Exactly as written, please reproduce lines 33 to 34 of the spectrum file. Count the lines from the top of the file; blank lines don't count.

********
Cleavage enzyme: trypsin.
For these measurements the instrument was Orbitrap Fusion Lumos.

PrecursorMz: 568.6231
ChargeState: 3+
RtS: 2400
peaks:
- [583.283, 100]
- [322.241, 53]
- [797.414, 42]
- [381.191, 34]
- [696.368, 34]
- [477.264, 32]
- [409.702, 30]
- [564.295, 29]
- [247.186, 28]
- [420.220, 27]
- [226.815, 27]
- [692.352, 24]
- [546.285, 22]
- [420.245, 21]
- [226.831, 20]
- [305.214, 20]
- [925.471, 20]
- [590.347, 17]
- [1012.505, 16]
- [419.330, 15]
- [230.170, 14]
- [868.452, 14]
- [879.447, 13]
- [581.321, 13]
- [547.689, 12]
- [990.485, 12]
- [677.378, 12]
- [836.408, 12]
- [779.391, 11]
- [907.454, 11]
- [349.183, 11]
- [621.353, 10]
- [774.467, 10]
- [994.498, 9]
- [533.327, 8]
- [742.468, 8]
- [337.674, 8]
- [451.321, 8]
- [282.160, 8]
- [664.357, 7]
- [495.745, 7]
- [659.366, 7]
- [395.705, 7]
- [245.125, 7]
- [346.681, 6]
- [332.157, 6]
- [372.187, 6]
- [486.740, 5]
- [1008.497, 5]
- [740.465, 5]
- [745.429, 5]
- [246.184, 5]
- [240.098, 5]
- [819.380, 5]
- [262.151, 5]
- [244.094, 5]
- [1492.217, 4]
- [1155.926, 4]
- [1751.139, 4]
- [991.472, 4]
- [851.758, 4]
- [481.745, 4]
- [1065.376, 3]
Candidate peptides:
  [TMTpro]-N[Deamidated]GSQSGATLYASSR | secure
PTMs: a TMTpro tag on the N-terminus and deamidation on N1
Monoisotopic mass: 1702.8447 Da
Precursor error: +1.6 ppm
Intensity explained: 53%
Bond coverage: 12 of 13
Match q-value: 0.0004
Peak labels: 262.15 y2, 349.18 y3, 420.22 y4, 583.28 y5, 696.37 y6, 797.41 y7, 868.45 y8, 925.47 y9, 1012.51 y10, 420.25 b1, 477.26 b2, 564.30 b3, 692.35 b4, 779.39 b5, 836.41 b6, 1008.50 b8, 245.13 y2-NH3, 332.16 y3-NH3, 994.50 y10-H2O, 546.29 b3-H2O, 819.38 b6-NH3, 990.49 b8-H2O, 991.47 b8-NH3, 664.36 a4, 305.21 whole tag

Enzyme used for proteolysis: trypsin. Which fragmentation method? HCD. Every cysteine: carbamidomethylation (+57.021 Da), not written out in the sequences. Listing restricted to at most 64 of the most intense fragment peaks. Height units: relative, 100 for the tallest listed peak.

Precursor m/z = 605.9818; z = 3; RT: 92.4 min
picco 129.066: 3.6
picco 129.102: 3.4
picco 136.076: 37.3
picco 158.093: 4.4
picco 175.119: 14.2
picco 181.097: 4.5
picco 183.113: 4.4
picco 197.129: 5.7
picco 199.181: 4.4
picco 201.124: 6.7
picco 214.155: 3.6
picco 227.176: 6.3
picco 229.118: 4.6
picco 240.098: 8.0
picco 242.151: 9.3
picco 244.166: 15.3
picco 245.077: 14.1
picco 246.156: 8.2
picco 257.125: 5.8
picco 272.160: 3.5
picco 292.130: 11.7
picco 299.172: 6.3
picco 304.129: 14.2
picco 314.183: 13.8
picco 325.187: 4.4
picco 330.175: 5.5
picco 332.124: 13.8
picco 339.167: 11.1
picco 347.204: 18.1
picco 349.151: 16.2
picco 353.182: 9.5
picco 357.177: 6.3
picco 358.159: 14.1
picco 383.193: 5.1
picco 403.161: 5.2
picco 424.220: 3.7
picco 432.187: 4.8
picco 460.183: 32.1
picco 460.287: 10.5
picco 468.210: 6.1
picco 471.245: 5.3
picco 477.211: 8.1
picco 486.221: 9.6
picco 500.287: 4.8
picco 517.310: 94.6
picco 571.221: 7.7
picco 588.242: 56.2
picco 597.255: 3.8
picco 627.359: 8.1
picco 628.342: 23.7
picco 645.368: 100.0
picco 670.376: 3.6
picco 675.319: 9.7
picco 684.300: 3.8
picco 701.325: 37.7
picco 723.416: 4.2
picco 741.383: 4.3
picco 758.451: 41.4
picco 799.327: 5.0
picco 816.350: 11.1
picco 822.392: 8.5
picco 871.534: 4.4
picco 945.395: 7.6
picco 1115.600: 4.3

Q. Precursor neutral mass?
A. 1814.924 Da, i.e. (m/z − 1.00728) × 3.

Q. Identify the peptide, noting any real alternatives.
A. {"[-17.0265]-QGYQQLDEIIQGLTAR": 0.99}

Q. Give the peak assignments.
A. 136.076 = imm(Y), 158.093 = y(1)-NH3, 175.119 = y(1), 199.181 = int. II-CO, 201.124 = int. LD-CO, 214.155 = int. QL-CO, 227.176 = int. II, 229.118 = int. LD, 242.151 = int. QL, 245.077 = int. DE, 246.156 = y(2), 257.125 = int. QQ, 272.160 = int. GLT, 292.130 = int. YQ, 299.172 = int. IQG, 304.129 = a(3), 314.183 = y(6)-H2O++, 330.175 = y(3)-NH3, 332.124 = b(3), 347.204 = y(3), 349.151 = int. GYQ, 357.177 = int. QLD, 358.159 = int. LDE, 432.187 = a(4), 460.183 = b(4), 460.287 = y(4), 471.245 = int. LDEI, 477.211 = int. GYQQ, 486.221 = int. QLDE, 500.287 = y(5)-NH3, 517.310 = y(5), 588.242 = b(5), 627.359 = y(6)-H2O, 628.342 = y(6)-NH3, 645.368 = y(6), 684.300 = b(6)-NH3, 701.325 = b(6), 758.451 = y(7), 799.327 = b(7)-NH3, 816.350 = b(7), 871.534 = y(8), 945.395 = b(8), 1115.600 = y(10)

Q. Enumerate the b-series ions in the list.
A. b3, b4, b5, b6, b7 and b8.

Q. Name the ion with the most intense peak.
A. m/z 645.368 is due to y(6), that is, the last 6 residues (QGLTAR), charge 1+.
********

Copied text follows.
- [677.378, 12]
- [836.408, 12]